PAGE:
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Tajikistan: A Defense of Nepotism

Interesting this defense of nepotism should come as Central Asian leaders are on edge following the unrest in Bishkek, which was caused in large part by President Kurmanbek Bakiyev's relentless nepotism and corruption.

The head of the Strategic Research Center under the Tajik President, Suhrob Sharipov, said President Emomali Rahmon has the right to appoint relatives to senior posts if they have the qualifications, Asia-Plus reported on April 15.

"Family links have always been used and will be used in Tajikistan. We have such a mentality that relatives try to be close to each other. Family links will always be used in our country by everyone no matter who is in power."


Sharipov said the reason nepotism isn't so prevalent in western democracies is because of "demographic problems," as Asia-Plus put it, and because families often live scattered apart.

He does get one thing right, which should give President Rahmon some pause:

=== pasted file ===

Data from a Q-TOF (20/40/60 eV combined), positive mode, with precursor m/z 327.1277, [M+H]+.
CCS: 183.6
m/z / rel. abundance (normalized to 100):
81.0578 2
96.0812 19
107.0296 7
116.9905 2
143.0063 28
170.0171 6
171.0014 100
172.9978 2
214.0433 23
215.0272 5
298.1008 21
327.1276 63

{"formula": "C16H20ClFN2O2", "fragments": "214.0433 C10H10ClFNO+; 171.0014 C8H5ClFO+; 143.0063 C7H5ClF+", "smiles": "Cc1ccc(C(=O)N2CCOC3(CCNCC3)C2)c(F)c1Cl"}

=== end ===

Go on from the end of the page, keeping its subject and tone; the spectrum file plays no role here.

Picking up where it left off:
"When Askar Akayev was Kyrgyz president, he was accused of appointing his relatives to high state posts and was ousted because of this. Today Kyrgyzstan's opposition is accusing Kurmanbek Bakiyev of giving high posts to his relatives, but Bakiyev's supporters made similar accusations against Askar Akayev in 2005. Now, heads of the Kyrgyz interim government have also started giving high state posts to their relatives and friends."


Several children of Tajik President Emomali Rahmon occupy high-level posts. His 23-year-old son Rustam Emomali is lately enjoying a meteoric rise in politics and is widely considered a possible successor.

Tajikistan: A Defense of Nepotism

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